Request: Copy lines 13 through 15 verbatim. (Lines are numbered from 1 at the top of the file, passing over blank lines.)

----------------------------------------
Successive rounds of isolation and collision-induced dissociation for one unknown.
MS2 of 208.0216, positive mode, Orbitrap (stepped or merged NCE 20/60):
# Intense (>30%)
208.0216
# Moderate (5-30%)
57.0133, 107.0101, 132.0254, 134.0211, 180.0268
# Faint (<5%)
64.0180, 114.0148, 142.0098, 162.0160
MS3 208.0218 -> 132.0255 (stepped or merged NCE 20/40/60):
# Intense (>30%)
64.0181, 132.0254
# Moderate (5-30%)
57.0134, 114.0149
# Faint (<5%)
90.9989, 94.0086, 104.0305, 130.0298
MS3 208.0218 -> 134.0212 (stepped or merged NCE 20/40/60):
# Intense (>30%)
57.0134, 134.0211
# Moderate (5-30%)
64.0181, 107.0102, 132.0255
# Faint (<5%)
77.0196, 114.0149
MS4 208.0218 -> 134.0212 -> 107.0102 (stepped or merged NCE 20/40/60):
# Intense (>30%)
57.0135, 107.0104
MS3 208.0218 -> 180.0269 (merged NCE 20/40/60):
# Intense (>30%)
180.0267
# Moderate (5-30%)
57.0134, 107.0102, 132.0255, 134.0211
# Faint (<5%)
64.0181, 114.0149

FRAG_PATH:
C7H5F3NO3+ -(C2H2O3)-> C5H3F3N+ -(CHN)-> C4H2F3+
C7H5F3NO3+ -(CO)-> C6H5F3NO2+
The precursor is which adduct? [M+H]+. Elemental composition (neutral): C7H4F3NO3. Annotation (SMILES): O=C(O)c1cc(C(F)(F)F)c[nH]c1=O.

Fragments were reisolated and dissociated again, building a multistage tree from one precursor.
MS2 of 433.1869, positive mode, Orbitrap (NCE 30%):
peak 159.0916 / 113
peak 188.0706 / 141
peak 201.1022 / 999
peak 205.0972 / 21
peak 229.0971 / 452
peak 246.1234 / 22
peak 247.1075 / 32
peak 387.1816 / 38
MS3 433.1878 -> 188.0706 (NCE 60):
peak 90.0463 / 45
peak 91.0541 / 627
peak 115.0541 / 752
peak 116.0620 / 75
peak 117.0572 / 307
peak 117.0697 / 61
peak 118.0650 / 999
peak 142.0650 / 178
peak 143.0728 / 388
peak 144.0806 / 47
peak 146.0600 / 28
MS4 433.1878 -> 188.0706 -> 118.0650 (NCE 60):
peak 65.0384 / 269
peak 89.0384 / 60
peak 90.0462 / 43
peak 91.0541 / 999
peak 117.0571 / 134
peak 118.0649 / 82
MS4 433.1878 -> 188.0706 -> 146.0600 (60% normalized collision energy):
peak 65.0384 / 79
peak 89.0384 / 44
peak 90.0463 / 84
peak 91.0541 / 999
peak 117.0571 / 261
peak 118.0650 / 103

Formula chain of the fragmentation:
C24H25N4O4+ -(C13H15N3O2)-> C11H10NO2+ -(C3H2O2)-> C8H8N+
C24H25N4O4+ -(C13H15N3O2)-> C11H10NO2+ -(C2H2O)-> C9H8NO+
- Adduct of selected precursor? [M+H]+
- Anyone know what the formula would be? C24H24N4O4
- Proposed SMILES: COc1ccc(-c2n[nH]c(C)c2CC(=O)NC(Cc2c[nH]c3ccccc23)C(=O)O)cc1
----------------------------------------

57.0134, 114.0149
# Faint (<5%)
90.9989, 94.0086, 104.0305, 130.0298